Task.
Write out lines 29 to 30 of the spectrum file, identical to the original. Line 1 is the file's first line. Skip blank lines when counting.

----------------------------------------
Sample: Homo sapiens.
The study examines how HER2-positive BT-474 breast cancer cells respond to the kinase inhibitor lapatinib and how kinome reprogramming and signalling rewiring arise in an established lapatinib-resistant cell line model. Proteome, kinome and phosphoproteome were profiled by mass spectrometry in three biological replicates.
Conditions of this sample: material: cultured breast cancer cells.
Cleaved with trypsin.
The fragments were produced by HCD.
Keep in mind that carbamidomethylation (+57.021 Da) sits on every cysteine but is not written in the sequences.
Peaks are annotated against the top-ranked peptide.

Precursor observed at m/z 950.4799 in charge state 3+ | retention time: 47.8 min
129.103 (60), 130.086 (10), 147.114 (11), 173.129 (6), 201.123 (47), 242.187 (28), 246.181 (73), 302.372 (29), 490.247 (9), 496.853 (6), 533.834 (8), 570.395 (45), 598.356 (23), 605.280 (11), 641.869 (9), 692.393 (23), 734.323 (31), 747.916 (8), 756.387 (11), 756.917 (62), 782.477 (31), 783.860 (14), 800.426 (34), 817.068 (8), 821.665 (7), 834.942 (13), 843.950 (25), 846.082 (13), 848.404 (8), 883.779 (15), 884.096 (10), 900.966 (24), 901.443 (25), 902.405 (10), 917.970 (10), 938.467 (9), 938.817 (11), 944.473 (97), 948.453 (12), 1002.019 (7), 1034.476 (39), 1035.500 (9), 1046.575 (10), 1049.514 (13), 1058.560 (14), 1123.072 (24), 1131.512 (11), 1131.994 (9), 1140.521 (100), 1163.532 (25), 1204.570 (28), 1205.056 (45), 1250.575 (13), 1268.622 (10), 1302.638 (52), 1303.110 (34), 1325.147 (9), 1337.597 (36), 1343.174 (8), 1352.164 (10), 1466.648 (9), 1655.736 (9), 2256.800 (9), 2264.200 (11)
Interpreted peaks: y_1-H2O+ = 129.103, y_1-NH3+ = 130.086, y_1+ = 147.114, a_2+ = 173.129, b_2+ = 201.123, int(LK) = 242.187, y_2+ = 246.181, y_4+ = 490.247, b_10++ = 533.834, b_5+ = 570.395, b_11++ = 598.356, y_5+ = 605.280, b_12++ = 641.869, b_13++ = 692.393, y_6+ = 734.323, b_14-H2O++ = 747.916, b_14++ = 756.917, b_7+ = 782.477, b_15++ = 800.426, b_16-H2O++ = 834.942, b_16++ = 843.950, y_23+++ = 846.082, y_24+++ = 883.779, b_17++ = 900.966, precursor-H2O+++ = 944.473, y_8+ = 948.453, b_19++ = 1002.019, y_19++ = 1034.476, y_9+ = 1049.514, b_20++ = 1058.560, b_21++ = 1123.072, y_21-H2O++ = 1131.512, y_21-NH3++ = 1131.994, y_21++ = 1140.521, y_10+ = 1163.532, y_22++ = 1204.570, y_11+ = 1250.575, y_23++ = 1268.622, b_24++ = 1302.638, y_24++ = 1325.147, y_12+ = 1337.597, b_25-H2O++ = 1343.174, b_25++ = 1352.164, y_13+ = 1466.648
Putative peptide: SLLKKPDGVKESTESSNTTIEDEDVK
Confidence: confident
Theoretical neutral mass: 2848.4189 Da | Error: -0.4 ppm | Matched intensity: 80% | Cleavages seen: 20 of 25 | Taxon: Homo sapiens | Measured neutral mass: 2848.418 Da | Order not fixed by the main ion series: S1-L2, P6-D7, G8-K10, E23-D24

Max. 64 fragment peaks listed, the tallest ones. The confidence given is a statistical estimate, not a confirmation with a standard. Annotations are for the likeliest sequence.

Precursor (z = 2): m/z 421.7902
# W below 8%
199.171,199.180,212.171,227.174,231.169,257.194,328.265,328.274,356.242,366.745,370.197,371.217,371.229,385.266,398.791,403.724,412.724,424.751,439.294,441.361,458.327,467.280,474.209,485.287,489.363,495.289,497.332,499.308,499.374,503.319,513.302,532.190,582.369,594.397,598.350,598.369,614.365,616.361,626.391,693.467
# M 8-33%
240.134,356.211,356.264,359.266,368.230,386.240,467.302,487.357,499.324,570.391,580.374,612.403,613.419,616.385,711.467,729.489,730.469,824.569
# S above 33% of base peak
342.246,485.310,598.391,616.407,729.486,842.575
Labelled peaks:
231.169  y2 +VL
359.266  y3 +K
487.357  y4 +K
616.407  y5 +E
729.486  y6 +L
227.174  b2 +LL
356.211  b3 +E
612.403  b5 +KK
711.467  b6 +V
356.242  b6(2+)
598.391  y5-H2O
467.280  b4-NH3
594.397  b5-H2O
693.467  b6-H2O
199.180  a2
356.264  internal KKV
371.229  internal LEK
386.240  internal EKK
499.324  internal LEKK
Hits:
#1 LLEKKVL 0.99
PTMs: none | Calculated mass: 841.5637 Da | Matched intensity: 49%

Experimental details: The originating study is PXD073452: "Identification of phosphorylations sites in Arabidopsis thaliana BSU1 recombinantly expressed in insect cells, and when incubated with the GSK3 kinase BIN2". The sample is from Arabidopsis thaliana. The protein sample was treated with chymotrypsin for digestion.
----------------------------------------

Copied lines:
356.211  b3 +E
612.403  b5 +KK